Tooth decay: Types, Complications & Prevention

tooth decay
Tooth decay is the destruction of the hard tissue of the tooth. It is among the world's most common health problems.
Untreated, decay evolves to reach the pulp resulting in intense pain. The entire crown can be destroyed making it impossible to restore the tooth.

Types of tooth decay:

Intedental decay:

interdental decay
Caries is localized in interdental spaces. The diagnosis is too difficult because decay is not visible, detectable only with some tools such as radiography.
The difficulty of analysis of the interdental spaces, as well as the deficiency of cleaning by the patient make the interdental spaces more susceptible to cavities.
That's why flossing is important to eliminate the plaque present in the interdental spaces and to prevent caries and periodontal problems.

Smooth surface decay:

These are initial lesions. Their evolution is slow if good hygiene is maintained. It usually develops on the smooth outer surfaces of the teeth.
It is the least severe form of caries, and it can be treated with fluoride.

Pit and fissure decay:

pit and fissure decay It develops in masticatory surfaces of molars. They're especially common in children and adolescents.
The children or teenagers enamel being immature is very sensitive to acid attacks, the evolution of caries towards the pulp is too fast.
Achieving pulp can lead to serious problems including dental abscess and periodontal disease.
It can be prevented by brushing your teeth carefully with the recommended techniques (Bass technique is the most recommended).

Root decay:

periapical abscess
It is most common in older adults. The regression of gum will expose the roots to the oral environment. Many factors may act:
  • Trauma: during brushing or due to shock, the roots are less resistant than dental enamel.
  • Acidity: The acidity causes the destruction of the mineral components of the tooth.


Tooth decay can reach very advanced stages leading to more serious complications:

Dental abscess

Dental abscess represents a periodontal emergency, untreated, the infection can be generalized leading to more serious complications.
Characterized by swelling of the gum, intense pain with difficulty during chewing.


At the more advanced stage, the swelling will be seen in external tissues (skin, muscles, cheek).
The pus makes its way through the tissues and pierces an exit orifice, which will end on the gum, sometimes on the face (cheek, chin).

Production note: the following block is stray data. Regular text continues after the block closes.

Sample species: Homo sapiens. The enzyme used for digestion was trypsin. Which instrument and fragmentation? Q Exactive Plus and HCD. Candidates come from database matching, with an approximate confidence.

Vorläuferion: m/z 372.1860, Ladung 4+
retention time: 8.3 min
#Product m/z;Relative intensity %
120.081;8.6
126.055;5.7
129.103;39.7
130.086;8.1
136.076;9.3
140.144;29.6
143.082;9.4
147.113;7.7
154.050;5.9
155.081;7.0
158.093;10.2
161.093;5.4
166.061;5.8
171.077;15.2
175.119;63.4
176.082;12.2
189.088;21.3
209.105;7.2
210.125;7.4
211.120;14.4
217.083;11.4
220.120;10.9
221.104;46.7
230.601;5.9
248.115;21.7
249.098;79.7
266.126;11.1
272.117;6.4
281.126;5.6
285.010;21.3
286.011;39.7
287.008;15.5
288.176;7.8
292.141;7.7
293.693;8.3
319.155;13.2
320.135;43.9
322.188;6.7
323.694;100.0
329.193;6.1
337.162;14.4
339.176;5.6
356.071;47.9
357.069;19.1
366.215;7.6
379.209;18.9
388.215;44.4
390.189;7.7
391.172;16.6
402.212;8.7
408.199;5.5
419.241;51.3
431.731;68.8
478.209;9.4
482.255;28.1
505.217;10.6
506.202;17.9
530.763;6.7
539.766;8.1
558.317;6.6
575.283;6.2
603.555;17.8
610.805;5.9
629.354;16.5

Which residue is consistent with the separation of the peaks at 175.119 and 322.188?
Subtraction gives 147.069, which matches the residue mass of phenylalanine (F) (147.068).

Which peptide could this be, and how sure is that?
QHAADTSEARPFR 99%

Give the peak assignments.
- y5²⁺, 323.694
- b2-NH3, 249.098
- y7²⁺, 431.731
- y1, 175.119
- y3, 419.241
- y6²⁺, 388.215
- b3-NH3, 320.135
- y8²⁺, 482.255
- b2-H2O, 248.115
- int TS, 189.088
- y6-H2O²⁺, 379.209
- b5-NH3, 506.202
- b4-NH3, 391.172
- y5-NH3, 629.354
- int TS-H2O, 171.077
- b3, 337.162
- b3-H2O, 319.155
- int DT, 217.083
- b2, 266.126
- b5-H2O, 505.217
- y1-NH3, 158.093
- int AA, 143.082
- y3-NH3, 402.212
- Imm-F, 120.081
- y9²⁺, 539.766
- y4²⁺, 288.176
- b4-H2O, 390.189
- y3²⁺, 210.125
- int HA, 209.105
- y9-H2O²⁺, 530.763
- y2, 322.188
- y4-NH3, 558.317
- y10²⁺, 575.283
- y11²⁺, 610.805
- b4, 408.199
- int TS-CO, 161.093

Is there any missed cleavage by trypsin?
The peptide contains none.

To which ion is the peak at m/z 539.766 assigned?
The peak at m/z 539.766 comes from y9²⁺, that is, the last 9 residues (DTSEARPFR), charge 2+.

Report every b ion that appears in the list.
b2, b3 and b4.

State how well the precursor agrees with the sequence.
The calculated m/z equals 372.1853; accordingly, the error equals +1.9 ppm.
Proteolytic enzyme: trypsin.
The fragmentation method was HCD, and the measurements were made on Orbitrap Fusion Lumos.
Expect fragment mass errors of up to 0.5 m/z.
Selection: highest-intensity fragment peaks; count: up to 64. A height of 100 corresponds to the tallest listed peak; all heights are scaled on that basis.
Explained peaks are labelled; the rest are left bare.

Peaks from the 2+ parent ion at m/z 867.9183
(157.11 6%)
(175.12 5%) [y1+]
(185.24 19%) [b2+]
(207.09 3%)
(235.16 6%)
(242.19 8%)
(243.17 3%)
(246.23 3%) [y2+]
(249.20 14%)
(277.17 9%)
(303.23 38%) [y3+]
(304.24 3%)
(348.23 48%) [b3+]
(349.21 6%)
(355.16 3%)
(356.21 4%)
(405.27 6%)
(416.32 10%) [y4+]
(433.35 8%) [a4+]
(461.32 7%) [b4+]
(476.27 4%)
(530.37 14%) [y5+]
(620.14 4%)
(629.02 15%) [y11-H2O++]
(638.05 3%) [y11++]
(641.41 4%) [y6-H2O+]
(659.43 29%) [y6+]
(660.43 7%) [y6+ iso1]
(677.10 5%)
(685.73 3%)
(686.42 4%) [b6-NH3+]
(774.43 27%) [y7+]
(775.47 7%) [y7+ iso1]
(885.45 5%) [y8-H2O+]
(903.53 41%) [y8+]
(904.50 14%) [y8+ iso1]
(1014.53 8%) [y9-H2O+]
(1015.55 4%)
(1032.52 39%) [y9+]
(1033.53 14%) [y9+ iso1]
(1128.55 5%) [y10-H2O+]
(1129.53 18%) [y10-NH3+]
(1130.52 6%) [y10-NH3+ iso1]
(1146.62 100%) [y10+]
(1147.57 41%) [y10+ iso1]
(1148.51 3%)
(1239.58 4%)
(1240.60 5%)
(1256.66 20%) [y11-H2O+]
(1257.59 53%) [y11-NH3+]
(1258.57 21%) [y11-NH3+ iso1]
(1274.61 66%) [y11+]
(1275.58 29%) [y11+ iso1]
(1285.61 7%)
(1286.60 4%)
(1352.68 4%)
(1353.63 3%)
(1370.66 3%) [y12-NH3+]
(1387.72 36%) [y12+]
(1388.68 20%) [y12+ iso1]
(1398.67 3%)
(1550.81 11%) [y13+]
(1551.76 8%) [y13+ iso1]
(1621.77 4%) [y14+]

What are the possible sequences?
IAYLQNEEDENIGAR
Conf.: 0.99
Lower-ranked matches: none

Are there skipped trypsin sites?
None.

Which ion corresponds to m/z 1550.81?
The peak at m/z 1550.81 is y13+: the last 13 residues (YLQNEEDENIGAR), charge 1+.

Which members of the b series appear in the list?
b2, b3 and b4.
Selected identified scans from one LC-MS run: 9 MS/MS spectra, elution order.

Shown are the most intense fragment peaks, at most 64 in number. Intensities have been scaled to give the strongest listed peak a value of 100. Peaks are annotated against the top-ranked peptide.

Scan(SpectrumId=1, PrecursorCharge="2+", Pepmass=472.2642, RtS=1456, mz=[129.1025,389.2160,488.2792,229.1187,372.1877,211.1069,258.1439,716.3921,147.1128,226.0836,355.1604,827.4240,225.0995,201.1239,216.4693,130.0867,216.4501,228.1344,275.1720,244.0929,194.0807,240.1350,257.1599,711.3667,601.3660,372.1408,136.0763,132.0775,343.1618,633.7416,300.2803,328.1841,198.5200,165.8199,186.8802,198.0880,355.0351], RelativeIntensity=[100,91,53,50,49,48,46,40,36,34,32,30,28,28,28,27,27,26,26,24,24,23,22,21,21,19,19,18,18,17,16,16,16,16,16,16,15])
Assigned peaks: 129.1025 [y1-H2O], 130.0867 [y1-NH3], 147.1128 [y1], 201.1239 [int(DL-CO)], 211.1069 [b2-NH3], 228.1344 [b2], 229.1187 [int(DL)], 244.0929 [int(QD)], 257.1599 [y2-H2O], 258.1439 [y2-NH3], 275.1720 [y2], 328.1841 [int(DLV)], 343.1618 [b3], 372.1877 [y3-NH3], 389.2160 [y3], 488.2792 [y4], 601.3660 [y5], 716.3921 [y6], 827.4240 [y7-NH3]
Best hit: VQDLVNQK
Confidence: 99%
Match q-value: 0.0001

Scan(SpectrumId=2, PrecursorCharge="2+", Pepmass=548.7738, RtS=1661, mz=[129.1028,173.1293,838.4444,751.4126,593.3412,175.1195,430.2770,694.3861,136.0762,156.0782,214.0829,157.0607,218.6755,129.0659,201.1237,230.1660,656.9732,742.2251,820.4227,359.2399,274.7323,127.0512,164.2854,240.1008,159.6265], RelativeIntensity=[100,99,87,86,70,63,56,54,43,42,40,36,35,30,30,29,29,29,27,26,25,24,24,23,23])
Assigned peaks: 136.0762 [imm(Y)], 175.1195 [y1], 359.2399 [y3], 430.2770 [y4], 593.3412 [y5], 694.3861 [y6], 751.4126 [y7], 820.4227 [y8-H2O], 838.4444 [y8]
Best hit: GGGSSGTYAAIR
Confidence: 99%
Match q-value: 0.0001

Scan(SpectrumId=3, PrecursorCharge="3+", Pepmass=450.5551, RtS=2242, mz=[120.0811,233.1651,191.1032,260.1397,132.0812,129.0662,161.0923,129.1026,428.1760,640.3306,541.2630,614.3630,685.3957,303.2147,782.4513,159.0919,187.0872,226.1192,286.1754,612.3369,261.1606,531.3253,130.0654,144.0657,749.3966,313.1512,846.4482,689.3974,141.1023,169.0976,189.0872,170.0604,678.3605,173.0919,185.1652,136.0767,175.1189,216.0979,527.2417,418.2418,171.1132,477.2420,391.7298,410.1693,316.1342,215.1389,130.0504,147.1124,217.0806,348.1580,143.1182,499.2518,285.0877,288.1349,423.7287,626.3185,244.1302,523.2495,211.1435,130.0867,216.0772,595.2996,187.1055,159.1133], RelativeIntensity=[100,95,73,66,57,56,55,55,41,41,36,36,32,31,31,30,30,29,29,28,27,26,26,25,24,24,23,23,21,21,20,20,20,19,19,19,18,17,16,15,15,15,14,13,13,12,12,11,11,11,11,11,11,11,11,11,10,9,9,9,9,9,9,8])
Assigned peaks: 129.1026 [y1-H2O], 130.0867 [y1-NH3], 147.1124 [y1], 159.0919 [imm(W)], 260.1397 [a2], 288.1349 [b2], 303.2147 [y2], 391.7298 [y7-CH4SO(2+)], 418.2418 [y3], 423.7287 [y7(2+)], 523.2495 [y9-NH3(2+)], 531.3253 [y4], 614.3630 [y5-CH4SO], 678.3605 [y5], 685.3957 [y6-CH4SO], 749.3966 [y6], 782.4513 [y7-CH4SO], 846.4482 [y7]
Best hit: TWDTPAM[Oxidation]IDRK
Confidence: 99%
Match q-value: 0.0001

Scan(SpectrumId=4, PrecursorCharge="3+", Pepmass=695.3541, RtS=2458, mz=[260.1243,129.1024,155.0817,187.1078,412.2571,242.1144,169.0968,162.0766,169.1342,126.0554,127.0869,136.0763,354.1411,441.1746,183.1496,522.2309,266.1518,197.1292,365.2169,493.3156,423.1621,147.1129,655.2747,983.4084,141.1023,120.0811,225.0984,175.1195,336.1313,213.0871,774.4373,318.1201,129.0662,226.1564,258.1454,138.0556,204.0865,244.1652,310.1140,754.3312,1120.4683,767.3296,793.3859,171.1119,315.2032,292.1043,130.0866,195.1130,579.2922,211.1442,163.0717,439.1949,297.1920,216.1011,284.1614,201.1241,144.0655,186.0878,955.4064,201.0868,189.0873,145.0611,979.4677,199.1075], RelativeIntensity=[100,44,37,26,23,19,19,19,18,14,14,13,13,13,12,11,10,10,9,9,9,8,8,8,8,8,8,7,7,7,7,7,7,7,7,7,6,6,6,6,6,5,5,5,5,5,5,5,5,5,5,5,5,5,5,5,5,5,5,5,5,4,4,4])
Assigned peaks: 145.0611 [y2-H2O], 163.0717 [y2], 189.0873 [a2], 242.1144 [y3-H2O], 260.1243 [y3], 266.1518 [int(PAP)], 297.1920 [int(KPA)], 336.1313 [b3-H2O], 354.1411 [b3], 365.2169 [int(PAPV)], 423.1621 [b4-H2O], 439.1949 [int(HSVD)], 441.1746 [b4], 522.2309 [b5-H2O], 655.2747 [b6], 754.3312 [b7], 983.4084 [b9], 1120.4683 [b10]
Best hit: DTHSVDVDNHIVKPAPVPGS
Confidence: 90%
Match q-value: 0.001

Septicemia (general infection):

Bacteria that come from cavities can reach the general circulation through the dental pulp or by ingestion.
Once the general circulation is reached, the bacteria can attach to the heart, lungs, kidneys or any other organ.
People with pathologies related to these organs are therefore the most fragile.


The roots of the upper molars are located near the sinuses. If the tooth abscess generates pus, the sinuses can then be filled with this pus. These can cause pain in the cheekbones and when the head is thrown forward. In some cases, a purulent discharge may occur and a feeling of bad smell.

Bacterial endocarditis:

Bacteria from the dental abscess can reach the heart through the bloodstream. These pathogenic bacteria can infect the valves and lead to fatal consequences.

Abscess of the brain

The infection could spread from the teeth to the brain through the veins. Infection of the brain can lead to coma.
To stop the infection and avoid serious complications, consult the doctor at the first symptoms. Go to the emergency if the fever exceeds 38 °C or if it becomes difficult to swallow and feed.


To prevent the appearance of caries, there are different ways that you can adopt at home:
  • Brushing your teeth is an important part of your dental care routine.
    Brush your teeth twice a day with a soft-bristled brush. The size and shape of your brush should fit your mouth allowing you to reach all areas easily.
    Adopt the Bass technique, it is the most recommended
  • Use mouthwashes, they are complementary to dental brushing. Highly recommended to people with initial caries.
  • Balance your diet
  • Avoid foods that stick to your teeth.
  • No more than 5 meals a day.
  • Prefer water to any other drink and use straw for sugary drinks.
  • Consume foods rich in fluorine such as fish, tea, fluoridated water salt and milk.
  • Visit your dentist for professional cleanings and oral exam.